Kids & Family

Need A Hug? See How Families Are Staying Close During The Crisis

All it takes is a little creativity (and a lot of disinfectant spray!) to safely provide a little comfort.

As another week of social distancing looms ahead, people all over the world are starting to feel the effects of not being able to see – or touch – their loved ones. The lack of physical contact is especially difficult for those who live alone and already have very limited interaction with the outside world.

That's why people are coming up with creative ways to hug each other during the crisis.

Kathy Alleman comes from a family of huggers, so she says the lockdown has been hard on her parents, who haven't been able to hug their children in almost a month.

So, Alleman sent up a "Hug Curtain" in her driveway in Pierre Part, LA, using a transparent shower curtain.

Alleman came up with the "hug curtain" so that she could hug her loved ones during the pandemic. Kathy Alleman/Facebook

Now, she and her loved ones can wrap their arms around each other without the fear of passing any germs, thanks to the plastic sheet between them.

Alleman posted a video to her Facebook page after she used the hug curtain for the first time.

"It was such a real genuine hug that my parents needed to get them out of a funk," Alleman told WVLA about the experience. "Not hugging people somehow feels rude and with family, it's a necessity!"

The video included the message: "When ya mom n dad with tears in their eyes say 'I don't know how much longer we can go without hugging our kids,' you become desperate enough to invent the HUG ME CURTAIN! Cloroxed n sprayed ready for the next hugs."

Alleman wipes the curtain down with a disinfectant, sprays it with a garden hose and dries it with a blower between uses to keep her family safe.

Another hug-deprived family in Arkansas created a plastic hug blanket that is also made of a clear shower curtain. The curtain hangs in the family's doorway and has arm holes and plastic sleeves that the "hugger" can put their arms inside of for a germ-free embrace.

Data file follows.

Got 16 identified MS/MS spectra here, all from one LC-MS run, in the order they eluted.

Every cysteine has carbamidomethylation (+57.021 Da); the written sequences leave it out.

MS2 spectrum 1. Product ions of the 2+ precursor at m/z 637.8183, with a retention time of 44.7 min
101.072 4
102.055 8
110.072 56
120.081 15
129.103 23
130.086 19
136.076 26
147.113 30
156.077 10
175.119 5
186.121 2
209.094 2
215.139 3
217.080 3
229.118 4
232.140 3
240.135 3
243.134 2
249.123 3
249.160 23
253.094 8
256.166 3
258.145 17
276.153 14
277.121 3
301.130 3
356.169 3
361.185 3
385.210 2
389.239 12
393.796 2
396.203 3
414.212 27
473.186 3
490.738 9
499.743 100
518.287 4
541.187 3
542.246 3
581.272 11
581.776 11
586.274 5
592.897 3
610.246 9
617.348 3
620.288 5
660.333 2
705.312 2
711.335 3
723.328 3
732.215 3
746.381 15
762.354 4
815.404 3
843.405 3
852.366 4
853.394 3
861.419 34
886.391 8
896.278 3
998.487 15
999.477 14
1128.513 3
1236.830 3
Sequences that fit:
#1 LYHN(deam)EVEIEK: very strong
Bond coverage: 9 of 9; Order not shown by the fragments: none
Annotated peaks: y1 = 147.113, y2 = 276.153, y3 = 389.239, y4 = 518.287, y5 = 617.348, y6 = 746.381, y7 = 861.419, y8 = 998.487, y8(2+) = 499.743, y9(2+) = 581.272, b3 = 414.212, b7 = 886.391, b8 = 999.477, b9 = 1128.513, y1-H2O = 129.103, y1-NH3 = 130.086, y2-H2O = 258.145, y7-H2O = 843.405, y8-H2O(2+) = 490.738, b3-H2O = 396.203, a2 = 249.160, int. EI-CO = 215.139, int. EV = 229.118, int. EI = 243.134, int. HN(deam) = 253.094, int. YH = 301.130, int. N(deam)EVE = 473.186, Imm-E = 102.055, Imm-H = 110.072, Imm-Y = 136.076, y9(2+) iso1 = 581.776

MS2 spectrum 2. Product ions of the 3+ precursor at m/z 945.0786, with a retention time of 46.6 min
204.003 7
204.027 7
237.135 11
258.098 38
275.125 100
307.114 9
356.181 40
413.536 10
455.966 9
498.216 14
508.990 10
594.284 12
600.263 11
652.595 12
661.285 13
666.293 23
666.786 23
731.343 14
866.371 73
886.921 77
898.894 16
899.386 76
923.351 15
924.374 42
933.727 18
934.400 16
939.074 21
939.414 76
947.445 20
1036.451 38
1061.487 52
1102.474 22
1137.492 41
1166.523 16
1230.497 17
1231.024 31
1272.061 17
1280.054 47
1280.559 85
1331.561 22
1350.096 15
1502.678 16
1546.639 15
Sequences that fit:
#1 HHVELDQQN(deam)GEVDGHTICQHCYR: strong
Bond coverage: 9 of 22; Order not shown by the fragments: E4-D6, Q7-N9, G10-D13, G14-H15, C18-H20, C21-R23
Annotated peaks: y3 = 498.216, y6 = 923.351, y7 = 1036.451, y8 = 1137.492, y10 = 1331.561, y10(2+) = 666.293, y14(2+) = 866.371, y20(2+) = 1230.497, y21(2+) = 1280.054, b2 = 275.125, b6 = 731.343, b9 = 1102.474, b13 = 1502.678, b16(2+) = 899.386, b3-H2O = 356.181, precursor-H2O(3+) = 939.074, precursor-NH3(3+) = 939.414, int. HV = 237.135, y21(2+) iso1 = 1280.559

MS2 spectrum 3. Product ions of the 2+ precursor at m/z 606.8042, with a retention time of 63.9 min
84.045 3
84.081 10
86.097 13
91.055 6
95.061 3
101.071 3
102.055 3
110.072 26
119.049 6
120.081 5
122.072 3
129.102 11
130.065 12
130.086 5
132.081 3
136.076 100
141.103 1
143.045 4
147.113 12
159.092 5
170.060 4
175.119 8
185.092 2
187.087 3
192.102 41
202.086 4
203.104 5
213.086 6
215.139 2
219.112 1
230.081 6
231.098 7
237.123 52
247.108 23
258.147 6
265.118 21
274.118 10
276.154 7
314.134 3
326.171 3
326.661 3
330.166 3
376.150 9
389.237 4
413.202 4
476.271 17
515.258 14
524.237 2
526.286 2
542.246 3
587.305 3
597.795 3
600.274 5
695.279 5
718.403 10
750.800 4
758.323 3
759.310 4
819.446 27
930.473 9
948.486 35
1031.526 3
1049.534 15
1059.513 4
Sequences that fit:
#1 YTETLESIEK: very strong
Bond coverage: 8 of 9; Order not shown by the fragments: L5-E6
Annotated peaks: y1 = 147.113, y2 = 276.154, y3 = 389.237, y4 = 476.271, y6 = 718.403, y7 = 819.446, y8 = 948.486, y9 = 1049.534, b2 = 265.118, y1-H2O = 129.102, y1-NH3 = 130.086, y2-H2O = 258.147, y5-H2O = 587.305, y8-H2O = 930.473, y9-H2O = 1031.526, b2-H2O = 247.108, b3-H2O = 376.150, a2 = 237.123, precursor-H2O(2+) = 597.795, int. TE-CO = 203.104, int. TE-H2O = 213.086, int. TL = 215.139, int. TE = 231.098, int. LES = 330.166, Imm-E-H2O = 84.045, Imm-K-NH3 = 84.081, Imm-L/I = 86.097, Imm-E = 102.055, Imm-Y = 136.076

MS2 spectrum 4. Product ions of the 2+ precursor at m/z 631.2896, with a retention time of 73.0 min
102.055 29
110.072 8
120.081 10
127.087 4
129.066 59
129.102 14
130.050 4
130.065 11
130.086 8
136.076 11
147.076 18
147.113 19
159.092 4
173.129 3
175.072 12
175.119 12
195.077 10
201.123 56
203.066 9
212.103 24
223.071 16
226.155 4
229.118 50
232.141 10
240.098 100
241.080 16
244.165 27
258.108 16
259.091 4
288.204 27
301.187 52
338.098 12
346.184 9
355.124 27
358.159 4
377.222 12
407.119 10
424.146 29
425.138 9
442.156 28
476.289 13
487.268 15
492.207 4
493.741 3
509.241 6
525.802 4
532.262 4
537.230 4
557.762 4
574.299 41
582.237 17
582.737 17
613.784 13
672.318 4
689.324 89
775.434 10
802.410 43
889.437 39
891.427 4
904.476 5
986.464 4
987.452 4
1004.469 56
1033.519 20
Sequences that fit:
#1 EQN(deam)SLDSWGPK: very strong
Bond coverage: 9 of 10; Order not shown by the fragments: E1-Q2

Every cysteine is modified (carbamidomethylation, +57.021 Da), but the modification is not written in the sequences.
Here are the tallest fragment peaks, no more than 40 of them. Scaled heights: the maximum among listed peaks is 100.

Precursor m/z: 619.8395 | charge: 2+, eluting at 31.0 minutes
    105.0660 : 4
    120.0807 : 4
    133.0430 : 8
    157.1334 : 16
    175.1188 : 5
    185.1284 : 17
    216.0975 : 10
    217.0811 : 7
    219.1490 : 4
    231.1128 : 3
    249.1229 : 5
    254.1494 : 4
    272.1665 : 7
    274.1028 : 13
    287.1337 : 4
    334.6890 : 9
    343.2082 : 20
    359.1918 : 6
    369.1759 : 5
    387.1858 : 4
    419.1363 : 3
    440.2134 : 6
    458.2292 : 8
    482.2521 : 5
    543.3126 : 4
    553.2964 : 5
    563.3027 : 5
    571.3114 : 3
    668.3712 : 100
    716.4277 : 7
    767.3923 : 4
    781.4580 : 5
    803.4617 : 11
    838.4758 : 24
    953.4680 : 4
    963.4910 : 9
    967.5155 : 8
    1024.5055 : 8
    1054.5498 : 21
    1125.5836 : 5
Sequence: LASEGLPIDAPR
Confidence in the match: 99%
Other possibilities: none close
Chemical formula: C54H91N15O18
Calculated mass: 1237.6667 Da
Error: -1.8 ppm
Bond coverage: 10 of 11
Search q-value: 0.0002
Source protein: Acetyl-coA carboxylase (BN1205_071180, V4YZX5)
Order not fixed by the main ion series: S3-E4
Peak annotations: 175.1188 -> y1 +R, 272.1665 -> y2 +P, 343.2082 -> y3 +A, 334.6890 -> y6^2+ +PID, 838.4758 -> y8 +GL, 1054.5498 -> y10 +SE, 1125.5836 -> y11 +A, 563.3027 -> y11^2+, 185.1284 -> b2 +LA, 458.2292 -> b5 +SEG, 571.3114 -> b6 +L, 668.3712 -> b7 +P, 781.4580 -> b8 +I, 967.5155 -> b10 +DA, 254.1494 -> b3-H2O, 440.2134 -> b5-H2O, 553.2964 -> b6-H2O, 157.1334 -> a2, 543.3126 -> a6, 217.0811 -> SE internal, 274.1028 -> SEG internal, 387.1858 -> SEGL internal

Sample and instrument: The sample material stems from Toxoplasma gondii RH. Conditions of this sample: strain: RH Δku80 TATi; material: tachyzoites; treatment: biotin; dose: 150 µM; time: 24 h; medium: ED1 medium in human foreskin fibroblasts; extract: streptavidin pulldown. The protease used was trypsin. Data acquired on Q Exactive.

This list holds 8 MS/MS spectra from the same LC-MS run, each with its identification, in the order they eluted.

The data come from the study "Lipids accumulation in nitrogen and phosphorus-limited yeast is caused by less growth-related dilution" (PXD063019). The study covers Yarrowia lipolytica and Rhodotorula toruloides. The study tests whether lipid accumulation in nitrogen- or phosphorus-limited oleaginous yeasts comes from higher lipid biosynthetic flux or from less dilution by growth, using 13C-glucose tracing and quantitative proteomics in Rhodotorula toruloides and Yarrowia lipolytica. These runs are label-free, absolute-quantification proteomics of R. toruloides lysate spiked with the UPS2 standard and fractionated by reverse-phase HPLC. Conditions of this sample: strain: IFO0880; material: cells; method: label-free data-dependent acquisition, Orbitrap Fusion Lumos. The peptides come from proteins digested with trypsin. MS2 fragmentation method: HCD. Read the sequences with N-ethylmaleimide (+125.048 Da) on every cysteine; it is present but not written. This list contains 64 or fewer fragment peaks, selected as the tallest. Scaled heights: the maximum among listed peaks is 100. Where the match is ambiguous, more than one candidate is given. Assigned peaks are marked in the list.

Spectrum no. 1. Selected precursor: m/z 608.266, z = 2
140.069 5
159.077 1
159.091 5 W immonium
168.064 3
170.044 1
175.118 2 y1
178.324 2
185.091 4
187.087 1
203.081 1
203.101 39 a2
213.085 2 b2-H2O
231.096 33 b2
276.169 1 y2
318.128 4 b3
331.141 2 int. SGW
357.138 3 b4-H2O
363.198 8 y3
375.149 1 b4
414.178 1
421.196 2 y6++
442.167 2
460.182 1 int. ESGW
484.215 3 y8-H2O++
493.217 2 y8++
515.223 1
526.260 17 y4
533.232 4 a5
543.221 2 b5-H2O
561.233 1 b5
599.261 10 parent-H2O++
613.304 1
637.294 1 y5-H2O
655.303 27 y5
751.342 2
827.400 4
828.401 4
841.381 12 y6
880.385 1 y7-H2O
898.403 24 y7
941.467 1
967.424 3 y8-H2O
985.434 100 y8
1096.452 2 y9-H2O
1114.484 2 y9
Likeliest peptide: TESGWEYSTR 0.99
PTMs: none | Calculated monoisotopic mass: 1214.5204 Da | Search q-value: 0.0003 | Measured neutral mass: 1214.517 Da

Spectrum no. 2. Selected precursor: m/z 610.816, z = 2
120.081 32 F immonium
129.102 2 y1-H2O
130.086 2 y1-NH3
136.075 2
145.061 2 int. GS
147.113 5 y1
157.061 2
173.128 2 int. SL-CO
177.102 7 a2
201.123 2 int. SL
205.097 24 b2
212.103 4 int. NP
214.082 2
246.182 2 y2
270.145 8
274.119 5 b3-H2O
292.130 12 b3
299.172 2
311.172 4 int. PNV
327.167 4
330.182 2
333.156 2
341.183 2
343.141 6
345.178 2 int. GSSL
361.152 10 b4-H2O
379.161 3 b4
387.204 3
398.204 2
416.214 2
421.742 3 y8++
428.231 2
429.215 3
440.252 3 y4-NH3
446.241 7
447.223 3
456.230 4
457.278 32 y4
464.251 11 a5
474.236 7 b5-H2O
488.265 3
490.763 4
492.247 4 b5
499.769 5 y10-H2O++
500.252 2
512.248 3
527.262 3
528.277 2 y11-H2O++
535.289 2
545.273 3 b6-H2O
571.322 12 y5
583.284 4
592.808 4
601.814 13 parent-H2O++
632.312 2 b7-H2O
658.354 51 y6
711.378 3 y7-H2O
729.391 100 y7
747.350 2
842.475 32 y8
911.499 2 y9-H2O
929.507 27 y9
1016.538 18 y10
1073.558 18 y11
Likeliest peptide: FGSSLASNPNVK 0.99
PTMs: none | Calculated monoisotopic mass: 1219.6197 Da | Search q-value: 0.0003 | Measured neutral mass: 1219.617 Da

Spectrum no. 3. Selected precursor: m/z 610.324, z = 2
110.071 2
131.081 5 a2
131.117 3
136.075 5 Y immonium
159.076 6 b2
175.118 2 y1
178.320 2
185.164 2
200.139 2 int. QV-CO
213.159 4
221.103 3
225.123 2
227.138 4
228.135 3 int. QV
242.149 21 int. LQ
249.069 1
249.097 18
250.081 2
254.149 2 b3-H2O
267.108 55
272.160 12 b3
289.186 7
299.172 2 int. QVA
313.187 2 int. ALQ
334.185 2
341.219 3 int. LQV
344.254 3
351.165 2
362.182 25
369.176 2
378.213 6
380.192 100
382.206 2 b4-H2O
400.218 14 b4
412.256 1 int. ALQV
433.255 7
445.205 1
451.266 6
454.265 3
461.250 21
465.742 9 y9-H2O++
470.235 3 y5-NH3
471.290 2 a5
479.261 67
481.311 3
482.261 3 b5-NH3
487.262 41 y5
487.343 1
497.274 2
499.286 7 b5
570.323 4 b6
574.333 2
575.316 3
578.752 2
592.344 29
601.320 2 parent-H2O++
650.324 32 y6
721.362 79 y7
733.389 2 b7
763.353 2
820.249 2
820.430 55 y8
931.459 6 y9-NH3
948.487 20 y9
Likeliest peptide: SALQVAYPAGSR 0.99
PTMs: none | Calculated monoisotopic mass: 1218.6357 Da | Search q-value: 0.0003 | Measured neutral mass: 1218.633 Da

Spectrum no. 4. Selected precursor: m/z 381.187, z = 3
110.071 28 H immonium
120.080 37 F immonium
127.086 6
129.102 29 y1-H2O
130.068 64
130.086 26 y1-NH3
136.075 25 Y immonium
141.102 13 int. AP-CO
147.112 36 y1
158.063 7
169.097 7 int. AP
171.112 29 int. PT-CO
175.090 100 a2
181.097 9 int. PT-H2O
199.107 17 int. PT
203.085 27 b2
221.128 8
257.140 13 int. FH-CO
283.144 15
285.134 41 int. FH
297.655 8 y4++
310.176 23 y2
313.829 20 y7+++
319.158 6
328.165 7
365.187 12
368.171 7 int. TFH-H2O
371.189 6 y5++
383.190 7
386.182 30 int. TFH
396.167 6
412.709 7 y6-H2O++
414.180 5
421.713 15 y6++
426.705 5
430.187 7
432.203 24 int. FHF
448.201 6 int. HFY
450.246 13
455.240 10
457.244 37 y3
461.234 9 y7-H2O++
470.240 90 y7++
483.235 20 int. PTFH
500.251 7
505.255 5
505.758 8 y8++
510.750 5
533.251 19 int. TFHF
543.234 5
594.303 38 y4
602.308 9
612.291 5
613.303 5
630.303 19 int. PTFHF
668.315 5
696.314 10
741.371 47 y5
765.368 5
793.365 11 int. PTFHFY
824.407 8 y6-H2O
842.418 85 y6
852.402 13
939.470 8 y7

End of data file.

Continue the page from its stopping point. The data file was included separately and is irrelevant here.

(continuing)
Another family created a similar "hug blanket" to keep close in a safe way during lockdown. Paul Ayoub/Facebook

"It was my wife's idea that I didn't support in the beginning, it was just a crazy idea," Paul Ayoub told UPI.

Ayoub's wife came up with the idea so that she could hug her sister-in-law's new baby once she was born.

Ayoub posted a video to social media of his family using the hug blanket. The video quickly vent viral and Ayoub credits his wife with making him "Tik Tok famous" during the pandemic.

"I think people are missing things that we take for granted, like little things like a hug," Ayoub said of his sudden internet fame. "In a time where things seem helpless and scary, people gravitated towards it."

While the idea of a 'hug curtain' would have sounded crazy a month ago, it's just another example of how people are coming up with new ways to be together during the pandemic. If it helps people feel less lonely, then what's the harm? As long as they're staying safe, we say hug away!

How can you start something good?

While you might not want to make a 'hug curtain,' there are other ways to stay connected with your loved ones during the coronavirus lockdown.

Mental health experts say that just making an effort to connect with someone can reduce stress levels and boost oxytocin release (those are the 'cuddle hormones' that are released from the brain when you hug someone).

If you're chatting over Zoom, you can ask your friends and family members how they're feeling. Or suggest singing a song together, doing yoga or dancing – all activities that have the same benefits as physical connection (and no plastic sheet needed!).

Let's #StartSomethingGood together.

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